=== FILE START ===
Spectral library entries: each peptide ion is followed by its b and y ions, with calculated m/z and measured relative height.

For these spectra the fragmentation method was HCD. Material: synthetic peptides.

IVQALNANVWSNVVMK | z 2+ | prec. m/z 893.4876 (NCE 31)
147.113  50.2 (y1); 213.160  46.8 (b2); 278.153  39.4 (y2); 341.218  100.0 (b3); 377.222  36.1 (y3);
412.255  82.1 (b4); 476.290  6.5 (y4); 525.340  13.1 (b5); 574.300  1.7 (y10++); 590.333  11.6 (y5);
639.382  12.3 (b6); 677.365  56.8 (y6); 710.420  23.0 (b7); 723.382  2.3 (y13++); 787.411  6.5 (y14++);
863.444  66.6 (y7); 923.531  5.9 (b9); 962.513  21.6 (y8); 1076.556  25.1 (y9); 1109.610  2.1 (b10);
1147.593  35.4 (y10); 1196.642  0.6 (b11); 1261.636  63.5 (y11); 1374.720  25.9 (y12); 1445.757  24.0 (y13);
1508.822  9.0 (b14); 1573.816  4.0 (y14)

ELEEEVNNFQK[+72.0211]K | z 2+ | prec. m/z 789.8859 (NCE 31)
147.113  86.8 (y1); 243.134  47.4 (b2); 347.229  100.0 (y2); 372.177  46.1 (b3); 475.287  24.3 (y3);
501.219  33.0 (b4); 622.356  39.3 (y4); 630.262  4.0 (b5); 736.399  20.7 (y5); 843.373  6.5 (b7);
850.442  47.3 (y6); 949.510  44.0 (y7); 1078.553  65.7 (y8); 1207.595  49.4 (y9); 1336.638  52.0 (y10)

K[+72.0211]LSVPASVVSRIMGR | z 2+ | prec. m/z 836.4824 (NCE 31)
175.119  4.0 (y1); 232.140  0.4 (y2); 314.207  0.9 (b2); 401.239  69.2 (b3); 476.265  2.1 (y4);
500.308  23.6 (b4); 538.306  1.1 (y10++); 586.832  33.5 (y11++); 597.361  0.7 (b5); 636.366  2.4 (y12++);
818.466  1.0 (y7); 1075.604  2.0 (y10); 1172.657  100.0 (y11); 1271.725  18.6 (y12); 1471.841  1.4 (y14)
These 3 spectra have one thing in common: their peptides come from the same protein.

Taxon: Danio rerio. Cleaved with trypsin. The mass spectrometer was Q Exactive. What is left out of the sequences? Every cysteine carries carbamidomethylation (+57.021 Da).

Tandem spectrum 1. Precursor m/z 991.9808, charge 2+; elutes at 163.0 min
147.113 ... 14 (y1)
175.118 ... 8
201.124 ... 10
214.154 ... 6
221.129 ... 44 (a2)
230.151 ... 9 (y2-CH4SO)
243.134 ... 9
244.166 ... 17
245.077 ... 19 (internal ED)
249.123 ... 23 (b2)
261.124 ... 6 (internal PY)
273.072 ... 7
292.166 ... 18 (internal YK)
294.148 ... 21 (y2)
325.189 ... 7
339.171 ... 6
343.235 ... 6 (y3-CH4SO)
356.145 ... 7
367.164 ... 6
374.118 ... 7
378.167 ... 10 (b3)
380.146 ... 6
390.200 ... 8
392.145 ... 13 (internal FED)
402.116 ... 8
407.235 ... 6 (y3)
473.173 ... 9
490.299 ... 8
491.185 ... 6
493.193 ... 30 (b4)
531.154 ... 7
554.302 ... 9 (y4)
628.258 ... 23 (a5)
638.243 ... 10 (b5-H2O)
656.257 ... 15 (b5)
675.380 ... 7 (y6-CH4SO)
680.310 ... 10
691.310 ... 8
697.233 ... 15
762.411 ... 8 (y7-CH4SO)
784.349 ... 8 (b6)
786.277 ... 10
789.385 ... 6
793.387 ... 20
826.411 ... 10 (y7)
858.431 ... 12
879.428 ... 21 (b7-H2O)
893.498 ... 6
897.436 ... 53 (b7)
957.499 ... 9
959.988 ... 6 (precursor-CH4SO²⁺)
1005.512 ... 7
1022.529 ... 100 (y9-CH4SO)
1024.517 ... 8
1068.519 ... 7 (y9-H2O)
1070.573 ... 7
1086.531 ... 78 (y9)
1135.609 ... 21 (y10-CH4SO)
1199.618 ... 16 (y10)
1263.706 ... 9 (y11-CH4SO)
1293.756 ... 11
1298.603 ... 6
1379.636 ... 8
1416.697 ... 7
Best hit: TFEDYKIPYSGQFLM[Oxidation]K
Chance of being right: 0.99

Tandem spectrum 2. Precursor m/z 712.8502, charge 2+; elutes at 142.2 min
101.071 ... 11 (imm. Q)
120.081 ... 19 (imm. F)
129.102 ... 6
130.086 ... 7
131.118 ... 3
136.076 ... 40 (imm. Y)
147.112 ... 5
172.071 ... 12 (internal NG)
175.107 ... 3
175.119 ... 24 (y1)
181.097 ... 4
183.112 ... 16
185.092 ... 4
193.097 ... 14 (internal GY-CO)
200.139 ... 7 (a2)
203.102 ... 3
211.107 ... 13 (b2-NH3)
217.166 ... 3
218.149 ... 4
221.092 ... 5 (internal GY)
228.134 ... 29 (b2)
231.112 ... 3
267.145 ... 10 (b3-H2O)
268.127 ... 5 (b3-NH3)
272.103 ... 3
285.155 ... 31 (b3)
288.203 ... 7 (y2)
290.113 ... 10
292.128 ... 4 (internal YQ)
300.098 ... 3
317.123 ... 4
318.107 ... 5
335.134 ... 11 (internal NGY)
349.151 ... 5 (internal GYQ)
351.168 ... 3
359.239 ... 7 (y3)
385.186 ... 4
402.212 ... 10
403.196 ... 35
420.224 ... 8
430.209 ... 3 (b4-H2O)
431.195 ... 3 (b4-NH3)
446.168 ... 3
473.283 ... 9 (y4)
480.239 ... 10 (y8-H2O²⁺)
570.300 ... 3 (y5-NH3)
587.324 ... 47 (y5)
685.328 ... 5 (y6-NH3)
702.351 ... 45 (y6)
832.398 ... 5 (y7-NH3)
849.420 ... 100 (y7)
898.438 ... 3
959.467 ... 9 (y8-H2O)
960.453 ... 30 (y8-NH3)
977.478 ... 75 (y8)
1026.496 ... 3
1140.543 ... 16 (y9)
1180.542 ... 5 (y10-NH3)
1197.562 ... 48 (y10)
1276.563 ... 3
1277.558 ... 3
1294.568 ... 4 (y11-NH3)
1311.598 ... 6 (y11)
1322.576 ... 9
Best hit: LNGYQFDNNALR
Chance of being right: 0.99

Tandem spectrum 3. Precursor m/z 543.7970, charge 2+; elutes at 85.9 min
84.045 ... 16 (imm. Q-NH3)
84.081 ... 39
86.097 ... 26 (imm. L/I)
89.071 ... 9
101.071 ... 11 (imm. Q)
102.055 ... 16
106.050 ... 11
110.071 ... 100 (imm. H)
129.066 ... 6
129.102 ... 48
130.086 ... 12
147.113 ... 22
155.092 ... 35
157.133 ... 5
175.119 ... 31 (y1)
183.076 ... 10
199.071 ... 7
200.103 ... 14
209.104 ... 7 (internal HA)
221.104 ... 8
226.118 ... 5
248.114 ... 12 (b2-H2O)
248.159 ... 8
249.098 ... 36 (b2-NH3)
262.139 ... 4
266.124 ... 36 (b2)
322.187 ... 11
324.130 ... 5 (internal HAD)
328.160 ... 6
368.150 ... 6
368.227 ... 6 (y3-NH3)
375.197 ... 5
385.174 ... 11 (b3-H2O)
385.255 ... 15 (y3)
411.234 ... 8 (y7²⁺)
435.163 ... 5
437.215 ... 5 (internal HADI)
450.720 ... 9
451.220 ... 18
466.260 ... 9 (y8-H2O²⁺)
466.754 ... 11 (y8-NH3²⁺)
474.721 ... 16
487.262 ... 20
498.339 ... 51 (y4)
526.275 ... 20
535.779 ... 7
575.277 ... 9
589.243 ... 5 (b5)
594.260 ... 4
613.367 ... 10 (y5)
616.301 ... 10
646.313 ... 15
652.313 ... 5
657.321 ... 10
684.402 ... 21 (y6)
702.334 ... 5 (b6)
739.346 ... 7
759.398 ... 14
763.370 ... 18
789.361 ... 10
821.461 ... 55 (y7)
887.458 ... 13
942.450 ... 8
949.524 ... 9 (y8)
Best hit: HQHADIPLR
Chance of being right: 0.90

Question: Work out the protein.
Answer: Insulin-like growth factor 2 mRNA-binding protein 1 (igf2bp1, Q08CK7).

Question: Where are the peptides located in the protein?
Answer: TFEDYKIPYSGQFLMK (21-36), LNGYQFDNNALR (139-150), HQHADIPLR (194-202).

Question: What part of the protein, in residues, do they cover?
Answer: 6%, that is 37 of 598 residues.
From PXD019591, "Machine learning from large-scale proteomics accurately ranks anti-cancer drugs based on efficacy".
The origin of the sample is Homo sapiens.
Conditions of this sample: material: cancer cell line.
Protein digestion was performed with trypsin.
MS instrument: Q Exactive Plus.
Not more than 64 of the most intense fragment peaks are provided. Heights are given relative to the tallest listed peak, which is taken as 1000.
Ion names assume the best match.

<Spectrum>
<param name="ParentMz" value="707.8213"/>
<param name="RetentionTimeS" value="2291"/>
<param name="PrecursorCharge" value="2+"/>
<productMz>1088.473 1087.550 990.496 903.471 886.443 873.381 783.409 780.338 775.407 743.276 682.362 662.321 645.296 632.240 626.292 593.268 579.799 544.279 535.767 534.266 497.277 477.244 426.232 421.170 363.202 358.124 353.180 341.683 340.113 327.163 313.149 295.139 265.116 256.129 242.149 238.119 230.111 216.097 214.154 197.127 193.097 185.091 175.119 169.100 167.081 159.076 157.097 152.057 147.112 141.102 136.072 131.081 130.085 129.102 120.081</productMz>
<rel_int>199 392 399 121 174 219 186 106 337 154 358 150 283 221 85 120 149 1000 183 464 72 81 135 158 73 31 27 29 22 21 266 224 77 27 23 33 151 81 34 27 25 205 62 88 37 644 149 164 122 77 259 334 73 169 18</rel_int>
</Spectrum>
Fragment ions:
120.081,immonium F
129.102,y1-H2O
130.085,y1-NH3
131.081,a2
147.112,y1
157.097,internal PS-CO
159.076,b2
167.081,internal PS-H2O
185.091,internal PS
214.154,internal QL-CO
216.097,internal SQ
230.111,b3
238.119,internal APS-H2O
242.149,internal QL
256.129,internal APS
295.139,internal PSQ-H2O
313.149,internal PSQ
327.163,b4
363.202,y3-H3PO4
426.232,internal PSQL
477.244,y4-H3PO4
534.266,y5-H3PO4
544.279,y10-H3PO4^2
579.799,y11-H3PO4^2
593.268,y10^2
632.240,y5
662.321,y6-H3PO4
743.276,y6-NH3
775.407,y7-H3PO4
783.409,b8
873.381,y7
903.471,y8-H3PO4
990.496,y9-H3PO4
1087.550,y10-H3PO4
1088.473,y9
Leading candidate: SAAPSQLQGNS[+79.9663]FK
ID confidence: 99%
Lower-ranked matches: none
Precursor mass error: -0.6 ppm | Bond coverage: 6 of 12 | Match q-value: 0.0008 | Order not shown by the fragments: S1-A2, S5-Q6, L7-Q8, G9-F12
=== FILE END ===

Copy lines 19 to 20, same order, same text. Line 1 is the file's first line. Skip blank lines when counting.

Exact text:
Taxon: Danio rerio. Cleaved with trypsin. The mass spectrometer was Q Exactive. What is left out of the sequences? Every cysteine carries carbamidomethylation (+57.021 Da).

Tandem spectrum 1. Precursor m/z 991.9808, charge 2+; elutes at 163.0 min